WHAT IS A MILLER TRUST?

Signing a trustAlthough “Miller” or “Qualified Income” Trusts have been around for over twenty years (this author has been doing them since they were first approved in Texas in 1994), it is often surprising how confusing this income trust is to many—including some banks. Several Medicaid programs (i.e., long-term care and home/community based waiver service programs) have an income cap—which is presently $2,199 per month. A Miller Trust, also known as a Qualified Income Trust or QIT or a “d4b trust,” is often the best and most common solution when a Medicaid applicant’s gross income (i.e., including Medicaid Part B from Social Security) exceeds the cap since income directed to the trust is disregarded from countable income when testing eligibility for institutional settings such as nursing homes. This is important since, if Medicaid eligibility is achieved, the government assists with (and sometimes pays all when there is a spouse living in the community) the cost of care (the average cost of a semi-private room in the D/FW area is around $5,000–$6,000 per month) plus medication. The income of the Medicaid applicant’s spouse is not considered in determining if it exceeds the income cap unless the spouse is also applying for Medicaid, and in those cases, the income cap is doubled.

All of the Medicaid applicant’s income from a source (not necessarily all of the Medicaid applicant’s income) must be deposited into the trust account. Thus, if the applicant receives Social Security income in the amount of $2,300 per month, you must put all of that income into the trust (not just the amount that exceeds $2,199) in the month for which eligibility is sought. Therefore, if you received Social Security in July and did not deposit it into the trust account until August, there would not be eligibility for July. Social Security and pensions are the most common income sources deposited into QITs. Resources should never be put into a QIT (otherwise, there is ineligibility). If the Medicaid applicant is single, then most of the income (there are few deductions such as a personal needs allowance of $60, Medicare Part B premiums, Medicare Supplement premiums, etc.) is used as a co-payment to the nursing home.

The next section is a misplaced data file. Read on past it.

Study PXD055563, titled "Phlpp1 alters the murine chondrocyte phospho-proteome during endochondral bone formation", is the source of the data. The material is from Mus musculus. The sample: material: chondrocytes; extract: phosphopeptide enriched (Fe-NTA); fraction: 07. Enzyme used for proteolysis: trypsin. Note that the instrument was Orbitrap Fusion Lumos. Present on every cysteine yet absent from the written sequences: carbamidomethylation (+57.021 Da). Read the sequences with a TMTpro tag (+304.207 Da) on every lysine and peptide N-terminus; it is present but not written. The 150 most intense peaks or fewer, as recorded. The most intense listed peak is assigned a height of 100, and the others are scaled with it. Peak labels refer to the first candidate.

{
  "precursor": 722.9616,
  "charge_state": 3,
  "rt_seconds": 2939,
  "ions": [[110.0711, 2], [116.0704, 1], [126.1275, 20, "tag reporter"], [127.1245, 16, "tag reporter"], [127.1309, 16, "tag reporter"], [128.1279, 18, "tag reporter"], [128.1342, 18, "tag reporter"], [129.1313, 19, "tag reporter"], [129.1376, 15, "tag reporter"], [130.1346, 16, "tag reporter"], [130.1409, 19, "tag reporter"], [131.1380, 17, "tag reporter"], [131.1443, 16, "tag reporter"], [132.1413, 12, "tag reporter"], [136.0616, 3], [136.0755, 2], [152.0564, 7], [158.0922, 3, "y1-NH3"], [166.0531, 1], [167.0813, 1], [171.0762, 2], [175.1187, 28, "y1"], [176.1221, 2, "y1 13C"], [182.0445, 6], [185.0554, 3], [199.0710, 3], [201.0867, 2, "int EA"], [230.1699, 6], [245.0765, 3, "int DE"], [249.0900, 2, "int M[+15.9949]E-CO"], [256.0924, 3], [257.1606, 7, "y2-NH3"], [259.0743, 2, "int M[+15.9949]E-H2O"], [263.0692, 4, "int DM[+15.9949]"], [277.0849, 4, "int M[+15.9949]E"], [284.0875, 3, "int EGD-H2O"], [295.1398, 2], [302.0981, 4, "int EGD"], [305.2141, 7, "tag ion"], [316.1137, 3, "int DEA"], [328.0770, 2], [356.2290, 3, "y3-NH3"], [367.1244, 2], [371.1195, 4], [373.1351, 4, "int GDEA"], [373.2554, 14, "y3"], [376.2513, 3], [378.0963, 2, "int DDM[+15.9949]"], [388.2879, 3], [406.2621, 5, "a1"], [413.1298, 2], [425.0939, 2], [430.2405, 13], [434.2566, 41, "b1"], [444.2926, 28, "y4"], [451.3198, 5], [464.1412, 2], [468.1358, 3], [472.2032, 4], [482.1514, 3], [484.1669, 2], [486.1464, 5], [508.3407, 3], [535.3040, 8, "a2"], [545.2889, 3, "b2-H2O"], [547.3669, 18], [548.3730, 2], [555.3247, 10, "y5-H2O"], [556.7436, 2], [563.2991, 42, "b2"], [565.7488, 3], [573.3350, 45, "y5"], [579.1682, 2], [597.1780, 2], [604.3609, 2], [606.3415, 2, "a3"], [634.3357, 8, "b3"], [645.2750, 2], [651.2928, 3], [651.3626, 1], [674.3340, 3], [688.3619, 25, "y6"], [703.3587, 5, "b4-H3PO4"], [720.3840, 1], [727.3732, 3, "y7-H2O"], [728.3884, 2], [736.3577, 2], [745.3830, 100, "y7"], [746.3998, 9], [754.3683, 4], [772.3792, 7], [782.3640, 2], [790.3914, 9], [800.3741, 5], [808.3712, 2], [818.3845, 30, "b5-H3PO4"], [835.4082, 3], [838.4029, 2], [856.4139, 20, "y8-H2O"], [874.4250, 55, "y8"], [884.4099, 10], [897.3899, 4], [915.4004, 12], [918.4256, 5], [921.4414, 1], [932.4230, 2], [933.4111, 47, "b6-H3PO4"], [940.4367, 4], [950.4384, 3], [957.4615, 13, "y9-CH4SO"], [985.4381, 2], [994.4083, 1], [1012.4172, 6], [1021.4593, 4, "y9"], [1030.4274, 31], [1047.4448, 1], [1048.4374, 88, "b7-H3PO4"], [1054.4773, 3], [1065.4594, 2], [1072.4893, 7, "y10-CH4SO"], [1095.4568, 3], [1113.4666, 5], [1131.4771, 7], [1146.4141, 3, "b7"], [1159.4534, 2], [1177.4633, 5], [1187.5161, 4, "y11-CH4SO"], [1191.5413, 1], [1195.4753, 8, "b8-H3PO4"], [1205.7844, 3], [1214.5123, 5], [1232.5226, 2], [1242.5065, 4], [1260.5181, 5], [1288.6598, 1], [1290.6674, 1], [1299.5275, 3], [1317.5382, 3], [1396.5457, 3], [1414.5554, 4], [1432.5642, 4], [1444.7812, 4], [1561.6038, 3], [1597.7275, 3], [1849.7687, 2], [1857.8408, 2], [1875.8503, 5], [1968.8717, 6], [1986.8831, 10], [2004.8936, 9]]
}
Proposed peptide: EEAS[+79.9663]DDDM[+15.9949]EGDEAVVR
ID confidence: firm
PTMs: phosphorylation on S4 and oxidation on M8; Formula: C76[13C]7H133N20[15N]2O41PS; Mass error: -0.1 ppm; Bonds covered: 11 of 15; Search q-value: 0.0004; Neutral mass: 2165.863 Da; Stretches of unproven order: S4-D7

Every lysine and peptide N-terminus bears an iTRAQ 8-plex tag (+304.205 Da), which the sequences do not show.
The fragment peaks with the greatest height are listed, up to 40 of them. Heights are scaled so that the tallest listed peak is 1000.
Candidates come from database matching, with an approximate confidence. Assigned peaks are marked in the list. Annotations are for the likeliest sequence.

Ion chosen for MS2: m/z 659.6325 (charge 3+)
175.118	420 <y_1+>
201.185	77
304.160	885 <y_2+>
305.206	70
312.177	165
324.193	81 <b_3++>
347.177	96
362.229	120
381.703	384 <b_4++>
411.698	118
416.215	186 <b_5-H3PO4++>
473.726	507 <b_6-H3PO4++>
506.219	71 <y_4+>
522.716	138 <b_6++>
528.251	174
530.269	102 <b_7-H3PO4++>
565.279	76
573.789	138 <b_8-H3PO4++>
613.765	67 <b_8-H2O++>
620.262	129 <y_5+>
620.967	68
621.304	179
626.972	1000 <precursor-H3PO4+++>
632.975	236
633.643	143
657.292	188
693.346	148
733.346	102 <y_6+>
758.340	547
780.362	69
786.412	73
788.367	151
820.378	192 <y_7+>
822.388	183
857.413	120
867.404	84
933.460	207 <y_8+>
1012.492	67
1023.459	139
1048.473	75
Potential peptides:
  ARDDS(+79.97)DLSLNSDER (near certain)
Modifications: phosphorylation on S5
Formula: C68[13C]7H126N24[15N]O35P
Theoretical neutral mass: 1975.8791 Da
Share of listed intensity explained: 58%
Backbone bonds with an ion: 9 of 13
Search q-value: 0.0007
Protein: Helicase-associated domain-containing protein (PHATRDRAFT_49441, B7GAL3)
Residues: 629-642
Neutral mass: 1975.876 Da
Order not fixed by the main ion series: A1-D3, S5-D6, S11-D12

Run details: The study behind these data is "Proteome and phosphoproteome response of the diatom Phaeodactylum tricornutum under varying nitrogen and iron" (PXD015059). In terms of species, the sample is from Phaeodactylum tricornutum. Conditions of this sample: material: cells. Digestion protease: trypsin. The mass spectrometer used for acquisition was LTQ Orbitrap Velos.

If the Medicaid applicant is married and the spouse is living in the community, there can be a diversion of the income from the trust to the community spouse to allow the community spouse to keep up to $2,980.50 (at the present time). If the community spouse has income over $2,980.50 per month, then, although the community spouse would not be diverted any income of the applicant, the community spouse could have unlimited income in their own name.

Although the trust is irrevocable, the Social Security number of the applicant should be used in establishing a bank account. The state is required to be a remainder beneficiary of the trust, but that should not be an issue since each month the income should then be paid to the nursing home or to the community spouse. If there is anything left in the trust (other than a nominal amount to establish the trust) at the death of the Medicaid applicant, then it usually means that the trustee made an error.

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